- Now, select the drive where you want to save new apps. The Apply option will appear next to the drive name you have chosen. Click on Apply to set the drive as the default location for new apps. In the same way, you can select drives for saving new documents, music, photos, and videos.
- Now all new apps that you download will get saved to the new drive you have chosen. And when you download new apps, Windows will create a WindowsApps folder in that drive and all the apps will be saved in that folder.
How to Save New Apps in External Drives
You can also choose to save new apps on external drives like USB drives, external hard drives, SD cards, and USB flash drives.
It’s handy, especially if you’re heading out for a presentation in the city or for a project out of town. You can download and carry the apps you need on a USB or hard drive. Though, make sure to format these new storage drives using NTFS before changing the Save location to it.
- First, connect the USB drive or hard drive to your PC.
- Open Settings > System > Change where new content is saved.
- On top of the page, under the option, New apps will save to: click the down arrow next to the default drive name. The external drives you have connected will also be listed here, along with the internal drives of your computer. As you can see in the screenshot below, a USB drive named NEERAJ (G:) and a Seagate Backup Plus Drive (H:) is also listed with the internal drives of the PC.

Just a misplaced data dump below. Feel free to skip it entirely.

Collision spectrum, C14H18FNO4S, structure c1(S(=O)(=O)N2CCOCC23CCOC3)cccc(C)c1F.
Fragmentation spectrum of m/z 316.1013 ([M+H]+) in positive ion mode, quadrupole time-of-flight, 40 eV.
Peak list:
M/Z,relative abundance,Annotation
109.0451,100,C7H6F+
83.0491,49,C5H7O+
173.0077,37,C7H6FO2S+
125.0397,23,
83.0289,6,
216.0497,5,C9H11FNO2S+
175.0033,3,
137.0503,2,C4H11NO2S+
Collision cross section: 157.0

- Now, select your external drive and click on Apply to set the drive as the default location for new apps.
Apps installed on external drives will open and work only if those external drives stay connected to your PC. If an external drive chosen to install new apps is disconnected, then Windows will install new apps to the Local Disk (C:) until the external drive is connected again. Apps installed while the external drive is disconnected will stay on the C: drive only—and will not automatically move to the external drive if it is connected again.
How to Move Saved Apps to a Different Drive
When you choose a new drive or location to install Microsoft Store apps, only the new apps will get installed on that drive. Existing apps on your C: drive will stay on your C: drive as before.
However, to make more space on your PC’s C: drive, you can move apps from it to another internal drive. For apps you will not be using often, you can choose to move them to an external drive.
To know how to do that, you can read our guide on how to safely and easily move apps and installed programs on Windows 10 and 11. And be sure to check out these fixes if you experience that the C: drive is filling up by itself.
Enjoy All the Apps You Want and Keep Windows Running Smoothly
There’ll always be more and newer apps you’d want to enjoy and use to take your Windows experience to the next level. Don’t let a shortage of space deter you from downloading them. Now you know how to install new apps in different internal and external locations—and save space on the Windows drive.